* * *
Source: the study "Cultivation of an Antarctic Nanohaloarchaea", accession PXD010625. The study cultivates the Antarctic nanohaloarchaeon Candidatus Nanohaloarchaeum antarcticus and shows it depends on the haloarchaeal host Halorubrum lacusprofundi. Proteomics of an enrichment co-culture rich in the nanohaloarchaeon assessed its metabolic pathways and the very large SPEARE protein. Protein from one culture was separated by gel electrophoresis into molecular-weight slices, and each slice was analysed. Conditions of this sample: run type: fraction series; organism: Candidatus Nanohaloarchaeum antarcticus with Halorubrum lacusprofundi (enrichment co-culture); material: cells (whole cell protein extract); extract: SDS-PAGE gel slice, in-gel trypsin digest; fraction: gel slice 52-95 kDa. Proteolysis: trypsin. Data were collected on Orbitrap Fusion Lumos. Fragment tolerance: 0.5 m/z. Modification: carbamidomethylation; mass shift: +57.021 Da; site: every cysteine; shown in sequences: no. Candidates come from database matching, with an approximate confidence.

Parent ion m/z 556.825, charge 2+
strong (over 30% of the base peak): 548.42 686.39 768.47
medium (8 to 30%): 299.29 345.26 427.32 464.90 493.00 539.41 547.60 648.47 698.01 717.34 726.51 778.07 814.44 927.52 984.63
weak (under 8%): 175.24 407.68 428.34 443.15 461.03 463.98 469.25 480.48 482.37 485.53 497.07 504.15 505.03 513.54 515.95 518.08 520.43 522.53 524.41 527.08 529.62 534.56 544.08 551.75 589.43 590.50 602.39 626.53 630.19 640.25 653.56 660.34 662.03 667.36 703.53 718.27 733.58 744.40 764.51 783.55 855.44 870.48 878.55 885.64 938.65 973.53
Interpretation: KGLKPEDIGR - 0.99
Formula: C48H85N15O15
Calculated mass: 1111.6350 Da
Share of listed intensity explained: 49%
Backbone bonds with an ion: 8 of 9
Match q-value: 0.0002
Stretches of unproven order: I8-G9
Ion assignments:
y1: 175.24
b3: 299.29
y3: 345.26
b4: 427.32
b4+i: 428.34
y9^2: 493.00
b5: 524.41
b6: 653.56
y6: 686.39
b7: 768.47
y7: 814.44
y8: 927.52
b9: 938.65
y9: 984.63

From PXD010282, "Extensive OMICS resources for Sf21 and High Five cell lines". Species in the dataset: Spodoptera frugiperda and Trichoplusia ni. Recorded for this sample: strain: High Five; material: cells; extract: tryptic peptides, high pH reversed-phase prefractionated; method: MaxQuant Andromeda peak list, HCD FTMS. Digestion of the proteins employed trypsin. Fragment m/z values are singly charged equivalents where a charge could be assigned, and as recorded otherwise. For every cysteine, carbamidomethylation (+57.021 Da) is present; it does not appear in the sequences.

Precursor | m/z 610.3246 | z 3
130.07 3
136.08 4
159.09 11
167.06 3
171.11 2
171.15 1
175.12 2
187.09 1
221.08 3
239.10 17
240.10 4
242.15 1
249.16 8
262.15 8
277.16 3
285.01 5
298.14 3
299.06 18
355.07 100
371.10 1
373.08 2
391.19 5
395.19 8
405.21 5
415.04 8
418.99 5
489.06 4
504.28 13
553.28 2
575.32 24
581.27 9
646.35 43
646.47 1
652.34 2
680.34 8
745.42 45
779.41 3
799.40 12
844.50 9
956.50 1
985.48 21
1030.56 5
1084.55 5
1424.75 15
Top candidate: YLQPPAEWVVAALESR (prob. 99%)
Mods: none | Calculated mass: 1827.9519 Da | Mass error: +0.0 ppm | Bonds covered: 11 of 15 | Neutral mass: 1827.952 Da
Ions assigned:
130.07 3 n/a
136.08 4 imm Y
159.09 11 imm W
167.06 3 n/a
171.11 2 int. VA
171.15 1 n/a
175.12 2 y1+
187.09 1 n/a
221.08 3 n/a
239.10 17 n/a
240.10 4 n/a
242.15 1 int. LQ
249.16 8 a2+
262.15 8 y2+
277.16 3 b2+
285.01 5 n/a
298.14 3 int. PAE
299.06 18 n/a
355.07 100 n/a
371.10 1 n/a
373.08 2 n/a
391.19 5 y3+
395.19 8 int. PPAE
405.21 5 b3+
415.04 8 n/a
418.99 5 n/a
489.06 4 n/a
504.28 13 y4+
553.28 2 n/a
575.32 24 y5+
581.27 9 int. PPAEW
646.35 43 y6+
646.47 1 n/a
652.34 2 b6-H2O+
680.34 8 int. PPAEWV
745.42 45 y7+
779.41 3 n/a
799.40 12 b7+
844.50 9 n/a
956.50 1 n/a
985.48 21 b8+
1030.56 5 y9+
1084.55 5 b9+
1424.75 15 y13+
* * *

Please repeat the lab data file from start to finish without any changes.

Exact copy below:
Source: the study "Cultivation of an Antarctic Nanohaloarchaea", accession PXD010625. The study cultivates the Antarctic nanohaloarchaeon Candidatus Nanohaloarchaeum antarcticus and shows it depends on the haloarchaeal host Halorubrum lacusprofundi. Proteomics of an enrichment co-culture rich in the nanohaloarchaeon assessed its metabolic pathways and the very large SPEARE protein. Protein from one culture was separated by gel electrophoresis into molecular-weight slices, and each slice was analysed. Conditions of this sample: run type: fraction series; organism: Candidatus Nanohaloarchaeum antarcticus with Halorubrum lacusprofundi (enrichment co-culture); material: cells (whole cell protein extract); extract: SDS-PAGE gel slice, in-gel trypsin digest; fraction: gel slice 52-95 kDa. Proteolysis: trypsin. Data were collected on Orbitrap Fusion Lumos. Fragment tolerance: 0.5 m/z. Modification: carbamidomethylation; mass shift: +57.021 Da; site: every cysteine; shown in sequences: no. Candidates come from database matching, with an approximate confidence.

Parent ion m/z 556.825, charge 2+
strong (over 30% of the base peak): 548.42 686.39 768.47
medium (8 to 30%): 299.29 345.26 427.32 464.90 493.00 539.41 547.60 648.47 698.01 717.34 726.51 778.07 814.44 927.52 984.63
weak (under 8%): 175.24 407.68 428.34 443.15 461.03 463.98 469.25 480.48 482.37 485.53 497.07 504.15 505.03 513.54 515.95 518.08 520.43 522.53 524.41 527.08 529.62 534.56 544.08 551.75 589.43 590.50 602.39 626.53 630.19 640.25 653.56 660.34 662.03 667.36 703.53 718.27 733.58 744.40 764.51 783.55 855.44 870.48 878.55 885.64 938.65 973.53
Interpretation: KGLKPEDIGR - 0.99
Formula: C48H85N15O15
Calculated mass: 1111.6350 Da
Share of listed intensity explained: 49%
Backbone bonds with an ion: 8 of 9
Match q-value: 0.0002
Stretches of unproven order: I8-G9
Ion assignments:
y1: 175.24
b3: 299.29
y3: 345.26
b4: 427.32
b4+i: 428.34
y9^2: 493.00
b5: 524.41
b6: 653.56
y6: 686.39
b7: 768.47
y7: 814.44
y8: 927.52
b9: 938.65
y9: 984.63

From PXD010282, "Extensive OMICS resources for Sf21 and High Five cell lines". Species in the dataset: Spodoptera frugiperda and Trichoplusia ni. Recorded for this sample: strain: High Five; material: cells; extract: tryptic peptides, high pH reversed-phase prefractionated; method: MaxQuant Andromeda peak list, HCD FTMS. Digestion of the proteins employed trypsin. Fragment m/z values are singly charged equivalents where a charge could be assigned, and as recorded otherwise. For every cysteine, carbamidomethylation (+57.021 Da) is present; it does not appear in the sequences.

Precursor | m/z 610.3246 | z 3
130.07 3
136.08 4
159.09 11
167.06 3
171.11 2
171.15 1
175.12 2
187.09 1
221.08 3
239.10 17
240.10 4
242.15 1
249.16 8
262.15 8
277.16 3
285.01 5
298.14 3
299.06 18
355.07 100
371.10 1
373.08 2
391.19 5
395.19 8
405.21 5
415.04 8
418.99 5
489.06 4
504.28 13
553.28 2
575.32 24
581.27 9
646.35 43
646.47 1
652.34 2
680.34 8
745.42 45
779.41 3
799.40 12
844.50 9
956.50 1
985.48 21
1030.56 5
1084.55 5
1424.75 15
Top candidate: YLQPPAEWVVAALESR (prob. 99%)
Mods: none | Calculated mass: 1827.9519 Da | Mass error: +0.0 ppm | Bonds covered: 11 of 15 | Neutral mass: 1827.952 Da
Ions assigned:
130.07 3 n/a
136.08 4 imm Y
159.09 11 imm W
167.06 3 n/a
171.11 2 int. VA
171.15 1 n/a
175.12 2 y1+
187.09 1 n/a
221.08 3 n/a
239.10 17 n/a
240.10 4 n/a
242.15 1 int. LQ
249.16 8 a2+
262.15 8 y2+
277.16 3 b2+
285.01 5 n/a
298.14 3 int. PAE
299.06 18 n/a
355.07 100 n/a
371.10 1 n/a
373.08 2 n/a
391.19 5 y3+
395.19 8 int. PPAE
405.21 5 b3+
415.04 8 n/a
418.99 5 n/a
489.06 4 n/a
504.28 13 y4+
553.28 2 n/a
575.32 24 y5+
581.27 9 int. PPAEW
646.35 43 y6+
646.47 1 n/a
652.34 2 b6-H2O+
680.34 8 int. PPAEWV
745.42 45 y7+
779.41 3 n/a
799.40 12 b7+
844.50 9 n/a
956.50 1 n/a
985.48 21 b8+
1030.56 5 y9+
1084.55 5 b9+
1424.75 15 y13+